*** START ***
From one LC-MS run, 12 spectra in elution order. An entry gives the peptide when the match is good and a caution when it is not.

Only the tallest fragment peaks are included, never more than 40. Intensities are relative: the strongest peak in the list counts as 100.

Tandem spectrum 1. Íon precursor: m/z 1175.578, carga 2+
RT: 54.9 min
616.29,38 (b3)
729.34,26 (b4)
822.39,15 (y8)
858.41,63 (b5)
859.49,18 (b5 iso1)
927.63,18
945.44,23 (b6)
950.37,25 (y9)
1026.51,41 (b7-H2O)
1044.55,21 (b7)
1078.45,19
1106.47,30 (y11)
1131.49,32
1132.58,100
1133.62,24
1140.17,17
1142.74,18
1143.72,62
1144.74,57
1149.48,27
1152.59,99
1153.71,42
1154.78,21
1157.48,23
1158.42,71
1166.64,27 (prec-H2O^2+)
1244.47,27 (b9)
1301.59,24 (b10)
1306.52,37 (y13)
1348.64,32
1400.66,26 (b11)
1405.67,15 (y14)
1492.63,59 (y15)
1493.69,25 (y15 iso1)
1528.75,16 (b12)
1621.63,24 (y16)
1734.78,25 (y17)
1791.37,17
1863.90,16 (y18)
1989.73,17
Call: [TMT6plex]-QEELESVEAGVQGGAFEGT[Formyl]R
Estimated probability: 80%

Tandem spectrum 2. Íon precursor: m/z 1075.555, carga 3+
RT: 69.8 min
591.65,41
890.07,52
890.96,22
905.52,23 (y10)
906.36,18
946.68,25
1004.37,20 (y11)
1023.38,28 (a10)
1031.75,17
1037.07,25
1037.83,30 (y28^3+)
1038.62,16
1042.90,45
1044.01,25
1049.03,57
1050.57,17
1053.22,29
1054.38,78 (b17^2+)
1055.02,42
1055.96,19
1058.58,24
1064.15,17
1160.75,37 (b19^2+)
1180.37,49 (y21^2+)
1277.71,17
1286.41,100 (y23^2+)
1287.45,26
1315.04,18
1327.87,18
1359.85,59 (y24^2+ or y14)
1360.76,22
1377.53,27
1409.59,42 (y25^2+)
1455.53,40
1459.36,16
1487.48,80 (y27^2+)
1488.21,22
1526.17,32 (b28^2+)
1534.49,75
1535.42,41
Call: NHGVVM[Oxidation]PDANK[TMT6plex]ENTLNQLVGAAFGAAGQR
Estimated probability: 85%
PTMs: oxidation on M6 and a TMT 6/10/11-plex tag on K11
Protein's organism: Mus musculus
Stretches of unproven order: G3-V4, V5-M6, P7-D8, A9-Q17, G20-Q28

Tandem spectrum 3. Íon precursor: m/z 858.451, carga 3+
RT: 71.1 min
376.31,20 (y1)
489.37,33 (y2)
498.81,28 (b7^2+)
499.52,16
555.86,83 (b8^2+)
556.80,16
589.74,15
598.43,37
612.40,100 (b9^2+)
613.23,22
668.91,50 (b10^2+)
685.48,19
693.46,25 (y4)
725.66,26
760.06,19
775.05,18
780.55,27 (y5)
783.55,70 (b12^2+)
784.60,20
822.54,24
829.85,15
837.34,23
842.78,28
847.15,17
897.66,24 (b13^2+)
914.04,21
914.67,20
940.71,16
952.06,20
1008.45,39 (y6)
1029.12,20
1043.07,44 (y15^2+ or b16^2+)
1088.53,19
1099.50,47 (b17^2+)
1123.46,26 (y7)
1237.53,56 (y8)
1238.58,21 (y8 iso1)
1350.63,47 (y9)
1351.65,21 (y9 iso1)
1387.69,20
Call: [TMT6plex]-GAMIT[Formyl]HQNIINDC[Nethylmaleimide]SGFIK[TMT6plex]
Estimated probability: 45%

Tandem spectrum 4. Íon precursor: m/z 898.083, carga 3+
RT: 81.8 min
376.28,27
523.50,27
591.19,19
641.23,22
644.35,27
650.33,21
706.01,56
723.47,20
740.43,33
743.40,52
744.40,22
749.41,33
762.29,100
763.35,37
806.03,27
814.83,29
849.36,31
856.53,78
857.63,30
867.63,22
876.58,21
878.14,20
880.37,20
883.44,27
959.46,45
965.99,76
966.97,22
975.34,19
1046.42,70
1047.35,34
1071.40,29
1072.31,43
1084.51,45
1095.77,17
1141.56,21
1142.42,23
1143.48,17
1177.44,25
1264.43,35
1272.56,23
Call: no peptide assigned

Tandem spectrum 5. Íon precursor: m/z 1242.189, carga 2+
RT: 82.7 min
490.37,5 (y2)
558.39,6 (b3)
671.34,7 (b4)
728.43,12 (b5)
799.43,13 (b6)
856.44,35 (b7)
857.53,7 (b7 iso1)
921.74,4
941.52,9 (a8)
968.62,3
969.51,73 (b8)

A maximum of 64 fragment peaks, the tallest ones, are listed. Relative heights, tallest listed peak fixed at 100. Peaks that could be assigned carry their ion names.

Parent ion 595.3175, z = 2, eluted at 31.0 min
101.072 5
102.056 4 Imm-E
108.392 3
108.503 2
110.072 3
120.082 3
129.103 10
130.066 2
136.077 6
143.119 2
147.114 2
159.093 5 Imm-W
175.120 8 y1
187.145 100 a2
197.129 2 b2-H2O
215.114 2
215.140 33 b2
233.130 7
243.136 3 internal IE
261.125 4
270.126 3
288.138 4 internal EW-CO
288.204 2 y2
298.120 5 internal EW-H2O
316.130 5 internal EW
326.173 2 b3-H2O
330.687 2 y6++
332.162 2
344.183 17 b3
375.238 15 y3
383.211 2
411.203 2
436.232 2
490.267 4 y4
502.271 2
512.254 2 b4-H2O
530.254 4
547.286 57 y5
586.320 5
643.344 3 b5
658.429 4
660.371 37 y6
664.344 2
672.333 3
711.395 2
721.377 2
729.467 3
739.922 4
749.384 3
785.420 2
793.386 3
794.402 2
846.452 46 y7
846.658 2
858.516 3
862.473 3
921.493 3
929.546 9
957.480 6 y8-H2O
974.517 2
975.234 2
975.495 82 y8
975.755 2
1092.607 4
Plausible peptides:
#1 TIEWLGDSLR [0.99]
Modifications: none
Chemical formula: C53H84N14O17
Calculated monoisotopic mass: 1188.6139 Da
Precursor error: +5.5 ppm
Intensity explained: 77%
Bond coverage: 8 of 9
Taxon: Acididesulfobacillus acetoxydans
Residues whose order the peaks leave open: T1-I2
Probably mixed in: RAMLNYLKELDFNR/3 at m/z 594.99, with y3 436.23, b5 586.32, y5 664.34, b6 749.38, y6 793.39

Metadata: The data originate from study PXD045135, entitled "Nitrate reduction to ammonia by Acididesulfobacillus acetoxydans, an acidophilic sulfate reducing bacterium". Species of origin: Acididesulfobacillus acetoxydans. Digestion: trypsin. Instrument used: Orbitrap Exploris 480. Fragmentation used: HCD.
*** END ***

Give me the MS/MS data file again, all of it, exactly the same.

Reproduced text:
From one LC-MS run, 12 spectra in elution order. An entry gives the peptide when the match is good and a caution when it is not.

Only the tallest fragment peaks are included, never more than 40. Intensities are relative: the strongest peak in the list counts as 100.

Tandem spectrum 1. Íon precursor: m/z 1175.578, carga 2+
RT: 54.9 min
616.29,38 (b3)
729.34,26 (b4)
822.39,15 (y8)
858.41,63 (b5)
859.49,18 (b5 iso1)
927.63,18
945.44,23 (b6)
950.37,25 (y9)
1026.51,41 (b7-H2O)
1044.55,21 (b7)
1078.45,19
1106.47,30 (y11)
1131.49,32
1132.58,100
1133.62,24
1140.17,17
1142.74,18
1143.72,62
1144.74,57
1149.48,27
1152.59,99
1153.71,42
1154.78,21
1157.48,23
1158.42,71
1166.64,27 (prec-H2O^2+)
1244.47,27 (b9)
1301.59,24 (b10)
1306.52,37 (y13)
1348.64,32
1400.66,26 (b11)
1405.67,15 (y14)
1492.63,59 (y15)
1493.69,25 (y15 iso1)
1528.75,16 (b12)
1621.63,24 (y16)
1734.78,25 (y17)
1791.37,17
1863.90,16 (y18)
1989.73,17
Call: [TMT6plex]-QEELESVEAGVQGGAFEGT[Formyl]R
Estimated probability: 80%

Tandem spectrum 2. Íon precursor: m/z 1075.555, carga 3+
RT: 69.8 min
591.65,41
890.07,52
890.96,22
905.52,23 (y10)
906.36,18
946.68,25
1004.37,20 (y11)
1023.38,28 (a10)
1031.75,17
1037.07,25
1037.83,30 (y28^3+)
1038.62,16
1042.90,45
1044.01,25
1049.03,57
1050.57,17
1053.22,29
1054.38,78 (b17^2+)
1055.02,42
1055.96,19
1058.58,24
1064.15,17
1160.75,37 (b19^2+)
1180.37,49 (y21^2+)
1277.71,17
1286.41,100 (y23^2+)
1287.45,26
1315.04,18
1327.87,18
1359.85,59 (y24^2+ or y14)
1360.76,22
1377.53,27
1409.59,42 (y25^2+)
1455.53,40
1459.36,16
1487.48,80 (y27^2+)
1488.21,22
1526.17,32 (b28^2+)
1534.49,75
1535.42,41
Call: NHGVVM[Oxidation]PDANK[TMT6plex]ENTLNQLVGAAFGAAGQR
Estimated probability: 85%
PTMs: oxidation on M6 and a TMT 6/10/11-plex tag on K11
Protein's organism: Mus musculus
Stretches of unproven order: G3-V4, V5-M6, P7-D8, A9-Q17, G20-Q28

Tandem spectrum 3. Íon precursor: m/z 858.451, carga 3+
RT: 71.1 min
376.31,20 (y1)
489.37,33 (y2)
498.81,28 (b7^2+)
499.52,16
555.86,83 (b8^2+)
556.80,16
589.74,15
598.43,37
612.40,100 (b9^2+)
613.23,22
668.91,50 (b10^2+)
685.48,19
693.46,25 (y4)
725.66,26
760.06,19
775.05,18
780.55,27 (y5)
783.55,70 (b12^2+)
784.60,20
822.54,24
829.85,15
837.34,23
842.78,28
847.15,17
897.66,24 (b13^2+)
914.04,21
914.67,20
940.71,16
952.06,20
1008.45,39 (y6)
1029.12,20
1043.07,44 (y15^2+ or b16^2+)
1088.53,19
1099.50,47 (b17^2+)
1123.46,26 (y7)
1237.53,56 (y8)
1238.58,21 (y8 iso1)
1350.63,47 (y9)
1351.65,21 (y9 iso1)
1387.69,20
Call: [TMT6plex]-GAMIT[Formyl]HQNIINDC[Nethylmaleimide]SGFIK[TMT6plex]
Estimated probability: 45%

Tandem spectrum 4. Íon precursor: m/z 898.083, carga 3+
RT: 81.8 min
376.28,27
523.50,27
591.19,19
641.23,22
644.35,27
650.33,21
706.01,56
723.47,20
740.43,33
743.40,52
744.40,22
749.41,33
762.29,100
763.35,37
806.03,27
814.83,29
849.36,31
856.53,78
857.63,30
867.63,22
876.58,21
878.14,20
880.37,20
883.44,27
959.46,45
965.99,76
966.97,22
975.34,19
1046.42,70
1047.35,34
1071.40,29
1072.31,43
1084.51,45
1095.77,17
1141.56,21
1142.42,23
1143.48,17
1177.44,25
1264.43,35
1272.56,23
Call: no peptide assigned

Tandem spectrum 5. Íon precursor: m/z 1242.189, carga 2+
RT: 82.7 min
490.37,5 (y2)
558.39,6 (b3)
671.34,7 (b4)
728.43,12 (b5)
799.43,13 (b6)
856.44,35 (b7)
857.53,7 (b7 iso1)
921.74,4
941.52,9 (a8)
968.62,3
969.51,73 (b8)

A maximum of 64 fragment peaks, the tallest ones, are listed. Relative heights, tallest listed peak fixed at 100. Peaks that could be assigned carry their ion names.

Parent ion 595.3175, z = 2, eluted at 31.0 min
101.072 5
102.056 4 Imm-E
108.392 3
108.503 2
110.072 3
120.082 3
129.103 10
130.066 2
136.077 6
143.119 2
147.114 2
159.093 5 Imm-W
175.120 8 y1
187.145 100 a2
197.129 2 b2-H2O
215.114 2
215.140 33 b2
233.130 7
243.136 3 internal IE
261.125 4
270.126 3
288.138 4 internal EW-CO
288.204 2 y2
298.120 5 internal EW-H2O
316.130 5 internal EW
326.173 2 b3-H2O
330.687 2 y6++
332.162 2
344.183 17 b3
375.238 15 y3
383.211 2
411.203 2
436.232 2
490.267 4 y4
502.271 2
512.254 2 b4-H2O
530.254 4
547.286 57 y5
586.320 5
643.344 3 b5
658.429 4
660.371 37 y6
664.344 2
672.333 3
711.395 2
721.377 2
729.467 3
739.922 4
749.384 3
785.420 2
793.386 3
794.402 2
846.452 46 y7
846.658 2
858.516 3
862.473 3
921.493 3
929.546 9
957.480 6 y8-H2O
974.517 2
975.234 2
975.495 82 y8
975.755 2
1092.607 4
Plausible peptides:
#1 TIEWLGDSLR [0.99]
Modifications: none
Chemical formula: C53H84N14O17
Calculated monoisotopic mass: 1188.6139 Da
Precursor error: +5.5 ppm
Intensity explained: 77%
Bond coverage: 8 of 9
Taxon: Acididesulfobacillus acetoxydans
Residues whose order the peaks leave open: T1-I2
Probably mixed in: RAMLNYLKELDFNR/3 at m/z 594.99, with y3 436.23, b5 586.32, y5 664.34, b6 749.38, y6 793.39

Metadata: The data originate from study PXD045135, entitled "Nitrate reduction to ammonia by Acididesulfobacillus acetoxydans, an acidophilic sulfate reducing bacterium". Species of origin: Acididesulfobacillus acetoxydans. Digestion: trypsin. Instrument used: Orbitrap Exploris 480. Fragmentation used: HCD.